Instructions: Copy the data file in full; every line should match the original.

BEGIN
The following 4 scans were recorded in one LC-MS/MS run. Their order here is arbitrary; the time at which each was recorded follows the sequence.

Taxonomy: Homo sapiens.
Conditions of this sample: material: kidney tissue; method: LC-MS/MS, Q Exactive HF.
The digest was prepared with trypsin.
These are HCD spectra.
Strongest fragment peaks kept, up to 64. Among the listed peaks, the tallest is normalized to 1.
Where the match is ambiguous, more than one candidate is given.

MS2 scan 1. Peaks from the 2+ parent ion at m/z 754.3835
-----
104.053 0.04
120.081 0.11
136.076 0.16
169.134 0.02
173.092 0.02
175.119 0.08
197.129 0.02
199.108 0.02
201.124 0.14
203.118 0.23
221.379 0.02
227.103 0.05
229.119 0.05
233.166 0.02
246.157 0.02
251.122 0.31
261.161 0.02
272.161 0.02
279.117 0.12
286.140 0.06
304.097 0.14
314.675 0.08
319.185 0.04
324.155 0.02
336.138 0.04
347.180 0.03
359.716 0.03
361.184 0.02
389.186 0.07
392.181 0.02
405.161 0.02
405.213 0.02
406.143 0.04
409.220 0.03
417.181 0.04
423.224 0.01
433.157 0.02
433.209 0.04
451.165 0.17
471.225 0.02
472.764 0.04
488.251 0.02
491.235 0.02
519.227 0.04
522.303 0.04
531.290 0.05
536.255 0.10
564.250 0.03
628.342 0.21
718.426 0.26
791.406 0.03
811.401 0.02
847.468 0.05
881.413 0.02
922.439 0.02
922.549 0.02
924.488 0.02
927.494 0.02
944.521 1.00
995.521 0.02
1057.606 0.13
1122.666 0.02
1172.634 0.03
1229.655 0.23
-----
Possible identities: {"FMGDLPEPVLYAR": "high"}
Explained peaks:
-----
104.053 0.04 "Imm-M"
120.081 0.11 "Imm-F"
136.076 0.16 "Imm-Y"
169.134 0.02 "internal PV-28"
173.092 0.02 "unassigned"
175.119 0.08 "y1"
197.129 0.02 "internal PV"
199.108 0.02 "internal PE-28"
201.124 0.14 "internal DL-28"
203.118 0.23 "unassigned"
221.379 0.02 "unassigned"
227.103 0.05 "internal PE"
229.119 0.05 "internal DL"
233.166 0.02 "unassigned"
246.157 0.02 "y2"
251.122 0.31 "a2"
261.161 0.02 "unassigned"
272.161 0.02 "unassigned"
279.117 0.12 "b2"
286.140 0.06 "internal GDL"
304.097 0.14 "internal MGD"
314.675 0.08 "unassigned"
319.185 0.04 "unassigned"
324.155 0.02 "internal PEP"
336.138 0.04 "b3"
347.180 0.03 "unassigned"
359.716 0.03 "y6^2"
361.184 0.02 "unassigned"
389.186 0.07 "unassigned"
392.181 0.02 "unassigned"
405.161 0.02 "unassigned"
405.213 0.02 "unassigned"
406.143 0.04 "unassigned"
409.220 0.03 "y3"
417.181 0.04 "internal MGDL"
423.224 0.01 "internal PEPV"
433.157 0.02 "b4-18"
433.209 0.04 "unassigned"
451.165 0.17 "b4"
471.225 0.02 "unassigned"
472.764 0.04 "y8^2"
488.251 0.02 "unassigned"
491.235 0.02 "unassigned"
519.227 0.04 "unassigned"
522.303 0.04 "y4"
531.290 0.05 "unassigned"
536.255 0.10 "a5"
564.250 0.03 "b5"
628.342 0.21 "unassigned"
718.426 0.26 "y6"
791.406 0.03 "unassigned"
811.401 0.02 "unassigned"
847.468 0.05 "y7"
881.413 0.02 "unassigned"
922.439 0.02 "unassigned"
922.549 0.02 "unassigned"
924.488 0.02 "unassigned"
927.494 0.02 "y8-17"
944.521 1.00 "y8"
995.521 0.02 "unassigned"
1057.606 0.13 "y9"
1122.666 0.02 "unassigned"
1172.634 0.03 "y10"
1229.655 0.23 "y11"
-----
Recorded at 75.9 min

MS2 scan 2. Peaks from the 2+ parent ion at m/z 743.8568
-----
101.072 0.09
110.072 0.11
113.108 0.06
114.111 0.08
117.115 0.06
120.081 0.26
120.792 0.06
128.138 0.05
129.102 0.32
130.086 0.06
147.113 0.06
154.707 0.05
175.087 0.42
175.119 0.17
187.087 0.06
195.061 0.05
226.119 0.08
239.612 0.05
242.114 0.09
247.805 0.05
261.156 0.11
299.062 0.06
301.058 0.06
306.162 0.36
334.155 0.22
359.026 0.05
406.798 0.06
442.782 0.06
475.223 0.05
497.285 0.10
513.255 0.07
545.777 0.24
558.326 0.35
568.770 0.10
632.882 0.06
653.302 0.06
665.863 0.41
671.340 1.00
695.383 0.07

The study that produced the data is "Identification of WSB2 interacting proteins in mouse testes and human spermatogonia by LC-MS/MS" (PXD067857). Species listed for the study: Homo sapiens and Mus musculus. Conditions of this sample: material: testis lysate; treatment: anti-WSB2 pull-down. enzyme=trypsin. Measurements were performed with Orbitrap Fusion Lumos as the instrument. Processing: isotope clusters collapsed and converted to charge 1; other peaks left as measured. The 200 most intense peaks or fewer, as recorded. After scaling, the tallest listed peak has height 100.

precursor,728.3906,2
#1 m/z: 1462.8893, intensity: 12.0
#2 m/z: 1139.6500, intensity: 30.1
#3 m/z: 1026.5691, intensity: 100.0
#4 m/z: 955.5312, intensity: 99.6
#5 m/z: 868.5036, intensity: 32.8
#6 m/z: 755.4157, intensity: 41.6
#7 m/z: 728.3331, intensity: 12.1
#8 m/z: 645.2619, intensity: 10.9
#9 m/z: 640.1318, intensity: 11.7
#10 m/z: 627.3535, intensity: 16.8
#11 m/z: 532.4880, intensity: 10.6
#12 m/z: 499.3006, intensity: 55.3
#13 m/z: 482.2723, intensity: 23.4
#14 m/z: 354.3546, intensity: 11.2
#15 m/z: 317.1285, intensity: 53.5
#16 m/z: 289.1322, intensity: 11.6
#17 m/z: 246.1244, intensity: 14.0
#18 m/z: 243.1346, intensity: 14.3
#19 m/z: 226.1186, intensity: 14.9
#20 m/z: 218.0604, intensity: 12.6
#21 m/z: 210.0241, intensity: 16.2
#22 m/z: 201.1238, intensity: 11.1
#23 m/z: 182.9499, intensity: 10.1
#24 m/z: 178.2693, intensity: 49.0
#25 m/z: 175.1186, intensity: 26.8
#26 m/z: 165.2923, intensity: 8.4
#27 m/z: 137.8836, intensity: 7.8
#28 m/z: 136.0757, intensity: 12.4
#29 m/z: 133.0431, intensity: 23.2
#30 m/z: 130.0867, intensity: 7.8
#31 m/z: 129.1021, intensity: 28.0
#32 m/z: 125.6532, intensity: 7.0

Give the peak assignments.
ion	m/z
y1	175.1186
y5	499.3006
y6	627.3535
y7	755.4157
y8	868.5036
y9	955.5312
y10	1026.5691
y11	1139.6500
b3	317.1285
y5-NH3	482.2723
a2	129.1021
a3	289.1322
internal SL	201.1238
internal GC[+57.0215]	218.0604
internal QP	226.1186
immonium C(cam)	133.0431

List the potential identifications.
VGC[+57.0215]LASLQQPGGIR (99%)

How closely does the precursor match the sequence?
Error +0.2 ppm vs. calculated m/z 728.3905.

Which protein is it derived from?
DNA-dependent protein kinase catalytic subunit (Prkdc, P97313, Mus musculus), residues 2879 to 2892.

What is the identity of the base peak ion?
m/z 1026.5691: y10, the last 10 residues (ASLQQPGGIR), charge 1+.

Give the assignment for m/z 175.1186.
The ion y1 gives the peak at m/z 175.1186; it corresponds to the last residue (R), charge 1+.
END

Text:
The following 4 scans were recorded in one LC-MS/MS run. Their order here is arbitrary; the time at which each was recorded follows the sequence.

Taxonomy: Homo sapiens.
Conditions of this sample: material: kidney tissue; method: LC-MS/MS, Q Exactive HF.
The digest was prepared with trypsin.
These are HCD spectra.
Strongest fragment peaks kept, up to 64. Among the listed peaks, the tallest is normalized to 1.
Where the match is ambiguous, more than one candidate is given.

MS2 scan 1. Peaks from the 2+ parent ion at m/z 754.3835
-----
104.053 0.04
120.081 0.11
136.076 0.16
169.134 0.02
173.092 0.02
175.119 0.08
197.129 0.02
199.108 0.02
201.124 0.14
203.118 0.23
221.379 0.02
227.103 0.05
229.119 0.05
233.166 0.02
246.157 0.02
251.122 0.31
261.161 0.02
272.161 0.02
279.117 0.12
286.140 0.06
304.097 0.14
314.675 0.08
319.185 0.04
324.155 0.02
336.138 0.04
347.180 0.03
359.716 0.03
361.184 0.02
389.186 0.07
392.181 0.02
405.161 0.02
405.213 0.02
406.143 0.04
409.220 0.03
417.181 0.04
423.224 0.01
433.157 0.02
433.209 0.04
451.165 0.17
471.225 0.02
472.764 0.04
488.251 0.02
491.235 0.02
519.227 0.04
522.303 0.04
531.290 0.05
536.255 0.10
564.250 0.03
628.342 0.21
718.426 0.26
791.406 0.03
811.401 0.02
847.468 0.05
881.413 0.02
922.439 0.02
922.549 0.02
924.488 0.02
927.494 0.02
944.521 1.00
995.521 0.02
1057.606 0.13
1122.666 0.02
1172.634 0.03
1229.655 0.23
-----
Possible identities: {"FMGDLPEPVLYAR": "high"}
Explained peaks:
-----
104.053 0.04 "Imm-M"
120.081 0.11 "Imm-F"
136.076 0.16 "Imm-Y"
169.134 0.02 "internal PV-28"
173.092 0.02 "unassigned"
175.119 0.08 "y1"
197.129 0.02 "internal PV"
199.108 0.02 "internal PE-28"
201.124 0.14 "internal DL-28"
203.118 0.23 "unassigned"
221.379 0.02 "unassigned"
227.103 0.05 "internal PE"
229.119 0.05 "internal DL"
233.166 0.02 "unassigned"
246.157 0.02 "y2"
251.122 0.31 "a2"
261.161 0.02 "unassigned"
272.161 0.02 "unassigned"
279.117 0.12 "b2"
286.140 0.06 "internal GDL"
304.097 0.14 "internal MGD"
314.675 0.08 "unassigned"
319.185 0.04 "unassigned"
324.155 0.02 "internal PEP"
336.138 0.04 "b3"
347.180 0.03 "unassigned"
359.716 0.03 "y6^2"
361.184 0.02 "unassigned"
389.186 0.07 "unassigned"
392.181 0.02 "unassigned"
405.161 0.02 "unassigned"
405.213 0.02 "unassigned"
406.143 0.04 "unassigned"
409.220 0.03 "y3"
417.181 0.04 "internal MGDL"
423.224 0.01 "internal PEPV"
433.157 0.02 "b4-18"
433.209 0.04 "unassigned"
451.165 0.17 "b4"
471.225 0.02 "unassigned"
472.764 0.04 "y8^2"
488.251 0.02 "unassigned"
491.235 0.02 "unassigned"
519.227 0.04 "unassigned"
522.303 0.04 "y4"
531.290 0.05 "unassigned"
536.255 0.10 "a5"
564.250 0.03 "b5"
628.342 0.21 "unassigned"
718.426 0.26 "y6"
791.406 0.03 "unassigned"
811.401 0.02 "unassigned"
847.468 0.05 "y7"
881.413 0.02 "unassigned"
922.439 0.02 "unassigned"
922.549 0.02 "unassigned"
924.488 0.02 "unassigned"
927.494 0.02 "y8-17"
944.521 1.00 "y8"
995.521 0.02 "unassigned"
1057.606 0.13 "y9"
1122.666 0.02 "unassigned"
1172.634 0.03 "y10"
1229.655 0.23 "y11"
-----
Recorded at 75.9 min

MS2 scan 2. Peaks from the 2+ parent ion at m/z 743.8568
-----
101.072 0.09
110.072 0.11
113.108 0.06
114.111 0.08
117.115 0.06
120.081 0.26
120.792 0.06
128.138 0.05
129.102 0.32
130.086 0.06
147.113 0.06
154.707 0.05
175.087 0.42
175.119 0.17
187.087 0.06
195.061 0.05
226.119 0.08
239.612 0.05
242.114 0.09
247.805 0.05
261.156 0.11
299.062 0.06
301.058 0.06
306.162 0.36
334.155 0.22
359.026 0.05
406.798 0.06
442.782 0.06
475.223 0.05
497.285 0.10
513.255 0.07
545.777 0.24
558.326 0.35
568.770 0.10
632.882 0.06
653.302 0.06
665.863 0.41
671.340 1.00
695.383 0.07

The study that produced the data is "Identification of WSB2 interacting proteins in mouse testes and human spermatogonia by LC-MS/MS" (PXD067857). Species listed for the study: Homo sapiens and Mus musculus. Conditions of this sample: material: testis lysate; treatment: anti-WSB2 pull-down. enzyme=trypsin. Measurements were performed with Orbitrap Fusion Lumos as the instrument. Processing: isotope clusters collapsed and converted to charge 1; other peaks left as measured. The 200 most intense peaks or fewer, as recorded. After scaling, the tallest listed peak has height 100.

precursor,728.3906,2
#1 m/z: 1462.8893, intensity: 12.0
#2 m/z: 1139.6500, intensity: 30.1
#3 m/z: 1026.5691, intensity: 100.0
#4 m/z: 955.5312, intensity: 99.6
#5 m/z: 868.5036, intensity: 32.8
#6 m/z: 755.4157, intensity: 41.6
#7 m/z: 728.3331, intensity: 12.1
#8 m/z: 645.2619, intensity: 10.9
#9 m/z: 640.1318, intensity: 11.7
#10 m/z: 627.3535, intensity: 16.8
#11 m/z: 532.4880, intensity: 10.6
#12 m/z: 499.3006, intensity: 55.3
#13 m/z: 482.2723, intensity: 23.4
#14 m/z: 354.3546, intensity: 11.2
#15 m/z: 317.1285, intensity: 53.5
#16 m/z: 289.1322, intensity: 11.6
#17 m/z: 246.1244, intensity: 14.0
#18 m/z: 243.1346, intensity: 14.3
#19 m/z: 226.1186, intensity: 14.9
#20 m/z: 218.0604, intensity: 12.6
#21 m/z: 210.0241, intensity: 16.2
#22 m/z: 201.1238, intensity: 11.1
#23 m/z: 182.9499, intensity: 10.1
#24 m/z: 178.2693, intensity: 49.0
#25 m/z: 175.1186, intensity: 26.8
#26 m/z: 165.2923, intensity: 8.4
#27 m/z: 137.8836, intensity: 7.8
#28 m/z: 136.0757, intensity: 12.4
#29 m/z: 133.0431, intensity: 23.2
#30 m/z: 130.0867, intensity: 7.8
#31 m/z: 129.1021, intensity: 28.0
#32 m/z: 125.6532, intensity: 7.0

Give the peak assignments.
ion	m/z
y1	175.1186
y5	499.3006
y6	627.3535
y7	755.4157
y8	868.5036
y9	955.5312
y10	1026.5691
y11	1139.6500
b3	317.1285
y5-NH3	482.2723
a2	129.1021
a3	289.1322
internal SL	201.1238
internal GC[+57.0215]	218.0604
internal QP	226.1186
immonium C(cam)	133.0431

List the potential identifications.
VGC[+57.0215]LASLQQPGGIR (99%)

How closely does the precursor match the sequence?
Error +0.2 ppm vs. calculated m/z 728.3905.

Which protein is it derived from?
DNA-dependent protein kinase catalytic subunit (Prkdc, P97313, Mus musculus), residues 2879 to 2892.

What is the identity of the base peak ion?
m/z 1026.5691: y10, the last 10 residues (ASLQQPGGIR), charge 1+.

Give the assignment for m/z 175.1186.
The ion y1 gives the peak at m/z 175.1186; it corresponds to the last residue (R), charge 1+.